Now it is time to apply what you learned in Part 1. Let’s look back on some key points:
- Only 12% of the U.S. population is health literate.
- Health and safety information should be delivered on a fifth-grade level.
- “Why” is a crucial question to ask and to answer in resident wellness.
Did you think about how you and your clients communicate and how instruction is delivered? Do you talk to your clients, or do your discuss with your clients? Let me ask you this: How often are you creative with your answers? How often do you use analogies that can be seen in the everyday world?
The Power of Analogies in Senior Fitness Education
I love using analogies. The body is an amazing machine, but also a mystery to many. I know we have all explained osteoarthritis many times over in our careers, but how well is the message getting through to the client? We can try to explain that the cartilage in the knee has slowly been worn down over time due to previous damages that may have occurred.
Now imagine that you have no idea what cartilage is, or can’t picture it. Would anything after that word mean anything to you? Probably not. So let’s put some visualization to this. Cartilage covers bones where they will meet with other bones and rub together. It is like a wet plastic sheet. Over time, damage happens because of impact from the many falls, running, and jumping that we have done. It also becomes more dry and brittle as we get older. Because of the damage and the dryness, the bones do not slide across each other smoothly anymore. The rough surfaces rubbing together will cause more damage, and the moist plastic lining is not there anymore to stop the bones from rubbing together. This explanation took a little longer, but I also know that the client now has a good picture in their mind of what is happening inside their knee.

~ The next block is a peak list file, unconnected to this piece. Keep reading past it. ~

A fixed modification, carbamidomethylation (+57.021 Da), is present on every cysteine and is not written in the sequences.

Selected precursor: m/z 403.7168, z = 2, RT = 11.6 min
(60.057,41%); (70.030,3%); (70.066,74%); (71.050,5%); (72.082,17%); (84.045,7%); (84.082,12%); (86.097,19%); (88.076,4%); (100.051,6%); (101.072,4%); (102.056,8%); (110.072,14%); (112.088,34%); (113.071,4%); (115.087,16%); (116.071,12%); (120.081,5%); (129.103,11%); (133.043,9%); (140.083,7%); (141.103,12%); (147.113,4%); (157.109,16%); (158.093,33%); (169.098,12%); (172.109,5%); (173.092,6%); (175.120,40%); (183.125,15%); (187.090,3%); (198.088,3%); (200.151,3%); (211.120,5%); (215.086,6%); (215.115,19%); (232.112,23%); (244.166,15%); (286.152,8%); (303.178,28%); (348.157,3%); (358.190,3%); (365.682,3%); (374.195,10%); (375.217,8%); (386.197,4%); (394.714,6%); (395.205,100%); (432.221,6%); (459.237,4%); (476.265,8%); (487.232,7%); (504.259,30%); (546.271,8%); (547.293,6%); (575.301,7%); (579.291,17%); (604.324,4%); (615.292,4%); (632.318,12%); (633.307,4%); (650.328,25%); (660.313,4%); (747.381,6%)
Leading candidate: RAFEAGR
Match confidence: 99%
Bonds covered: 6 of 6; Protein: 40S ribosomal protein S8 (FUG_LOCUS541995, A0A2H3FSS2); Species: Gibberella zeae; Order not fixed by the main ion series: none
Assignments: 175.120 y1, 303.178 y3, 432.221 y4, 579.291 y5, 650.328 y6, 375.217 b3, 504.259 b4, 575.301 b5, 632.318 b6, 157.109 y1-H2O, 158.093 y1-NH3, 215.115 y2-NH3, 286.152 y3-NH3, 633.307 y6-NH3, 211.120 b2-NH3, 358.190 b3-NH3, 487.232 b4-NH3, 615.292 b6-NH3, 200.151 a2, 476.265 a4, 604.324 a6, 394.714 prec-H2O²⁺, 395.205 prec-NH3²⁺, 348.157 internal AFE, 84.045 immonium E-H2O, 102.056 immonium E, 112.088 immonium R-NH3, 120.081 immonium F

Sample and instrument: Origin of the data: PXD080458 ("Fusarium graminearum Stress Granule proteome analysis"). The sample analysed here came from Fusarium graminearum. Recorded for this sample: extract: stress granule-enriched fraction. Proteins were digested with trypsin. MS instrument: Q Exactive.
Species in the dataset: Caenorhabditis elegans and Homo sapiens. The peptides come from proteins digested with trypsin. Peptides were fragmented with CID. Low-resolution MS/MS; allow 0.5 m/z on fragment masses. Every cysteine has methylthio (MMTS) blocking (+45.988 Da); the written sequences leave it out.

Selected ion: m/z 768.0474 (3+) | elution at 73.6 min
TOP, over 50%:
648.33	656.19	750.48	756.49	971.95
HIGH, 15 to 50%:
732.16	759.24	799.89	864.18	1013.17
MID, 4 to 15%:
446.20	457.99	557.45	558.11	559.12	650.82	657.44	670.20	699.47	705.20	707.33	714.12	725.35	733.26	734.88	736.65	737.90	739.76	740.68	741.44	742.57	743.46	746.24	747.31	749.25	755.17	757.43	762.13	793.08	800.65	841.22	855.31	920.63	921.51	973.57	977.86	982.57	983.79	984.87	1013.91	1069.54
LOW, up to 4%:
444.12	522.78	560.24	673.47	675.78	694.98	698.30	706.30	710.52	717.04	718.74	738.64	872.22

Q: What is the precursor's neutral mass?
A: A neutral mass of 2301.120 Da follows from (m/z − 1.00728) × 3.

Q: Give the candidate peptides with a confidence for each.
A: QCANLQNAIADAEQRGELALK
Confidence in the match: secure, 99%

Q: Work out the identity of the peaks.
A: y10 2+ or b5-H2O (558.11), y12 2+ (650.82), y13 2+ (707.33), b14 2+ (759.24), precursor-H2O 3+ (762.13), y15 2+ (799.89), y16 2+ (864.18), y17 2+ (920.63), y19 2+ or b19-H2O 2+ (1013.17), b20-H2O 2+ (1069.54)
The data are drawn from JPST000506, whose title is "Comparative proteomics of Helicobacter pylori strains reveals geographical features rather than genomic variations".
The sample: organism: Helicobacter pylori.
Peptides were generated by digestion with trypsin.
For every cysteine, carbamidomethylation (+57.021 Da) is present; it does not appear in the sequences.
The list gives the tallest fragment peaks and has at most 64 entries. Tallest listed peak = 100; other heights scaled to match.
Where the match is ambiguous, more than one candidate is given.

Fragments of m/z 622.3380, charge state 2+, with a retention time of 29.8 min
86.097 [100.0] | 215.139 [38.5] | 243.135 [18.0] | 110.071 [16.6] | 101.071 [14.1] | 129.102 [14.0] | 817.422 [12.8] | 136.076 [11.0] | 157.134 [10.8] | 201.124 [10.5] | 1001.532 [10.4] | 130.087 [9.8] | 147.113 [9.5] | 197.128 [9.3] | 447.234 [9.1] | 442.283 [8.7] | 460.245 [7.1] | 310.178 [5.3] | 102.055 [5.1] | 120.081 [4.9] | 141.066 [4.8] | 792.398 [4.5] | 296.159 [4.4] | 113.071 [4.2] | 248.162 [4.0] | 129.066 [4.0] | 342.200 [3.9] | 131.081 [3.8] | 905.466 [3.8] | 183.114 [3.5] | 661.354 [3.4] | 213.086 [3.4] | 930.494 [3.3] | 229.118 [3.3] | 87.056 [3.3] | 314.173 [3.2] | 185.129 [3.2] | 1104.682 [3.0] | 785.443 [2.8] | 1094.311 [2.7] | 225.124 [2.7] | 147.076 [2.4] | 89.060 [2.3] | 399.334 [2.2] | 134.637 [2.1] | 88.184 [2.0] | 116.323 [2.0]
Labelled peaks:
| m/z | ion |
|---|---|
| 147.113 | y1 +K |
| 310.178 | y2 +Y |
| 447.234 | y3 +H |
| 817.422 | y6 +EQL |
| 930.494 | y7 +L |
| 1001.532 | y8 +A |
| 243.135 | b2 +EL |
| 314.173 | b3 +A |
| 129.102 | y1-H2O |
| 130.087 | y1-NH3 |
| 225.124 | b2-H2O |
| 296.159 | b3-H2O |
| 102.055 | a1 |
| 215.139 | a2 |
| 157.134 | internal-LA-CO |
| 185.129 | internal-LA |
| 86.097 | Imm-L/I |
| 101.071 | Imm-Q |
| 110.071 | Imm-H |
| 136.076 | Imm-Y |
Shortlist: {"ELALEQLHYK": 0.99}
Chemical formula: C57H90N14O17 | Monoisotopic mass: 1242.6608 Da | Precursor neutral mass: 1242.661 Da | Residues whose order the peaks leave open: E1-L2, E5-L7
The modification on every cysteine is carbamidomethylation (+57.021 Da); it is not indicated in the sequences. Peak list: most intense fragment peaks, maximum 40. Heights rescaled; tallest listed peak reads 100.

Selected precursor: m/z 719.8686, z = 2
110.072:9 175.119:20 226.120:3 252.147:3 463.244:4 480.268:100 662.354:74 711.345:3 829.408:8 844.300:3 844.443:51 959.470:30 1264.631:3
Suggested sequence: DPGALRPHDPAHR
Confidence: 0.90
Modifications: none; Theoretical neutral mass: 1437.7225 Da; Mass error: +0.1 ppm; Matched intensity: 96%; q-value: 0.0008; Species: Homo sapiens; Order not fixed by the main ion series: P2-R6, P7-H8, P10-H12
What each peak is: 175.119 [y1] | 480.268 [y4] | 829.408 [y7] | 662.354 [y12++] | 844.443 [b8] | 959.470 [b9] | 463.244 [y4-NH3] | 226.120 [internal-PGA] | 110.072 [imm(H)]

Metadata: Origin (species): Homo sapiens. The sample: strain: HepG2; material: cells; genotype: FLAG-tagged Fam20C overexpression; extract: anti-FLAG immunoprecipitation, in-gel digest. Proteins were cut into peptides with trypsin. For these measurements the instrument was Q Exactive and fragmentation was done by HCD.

Perspective and Visualization
One surprising statistic I learned while in my physics class in college is that if you hold a gallon of water straight out in front of you, your shoulder has about 100 pounds of pressure on it, even though a gallon of water is approximately 8 pounds. This is a statistic I am always passing on to my senior wellness clients. It can be very hard to understand why such a small weight is so difficult to lift, and maybe even painful. Some even feel embarrassed that they can’t lift a larger amount of weight. As soon as I tell them this, there is always a light bulb that goes off, along with surprise, of course. Again, the body is a machine. Machines follow the laws of physics, but how many of us can explain physics well enough for a fifth-grader to understand? Visualization is key.
Working with Plain Language: A Training Manual, written by William H. DuBay, has a great deal of information on the background of plain language, why it is necessary, and how to apply it in all manners.
One of our greatest joys as health, wellness, and fitness specialists is seeing the people we work with succeed. So let’s find that common ground where we are not just talking to our clients, but discussing with our clients about their health, wellness, and happiness.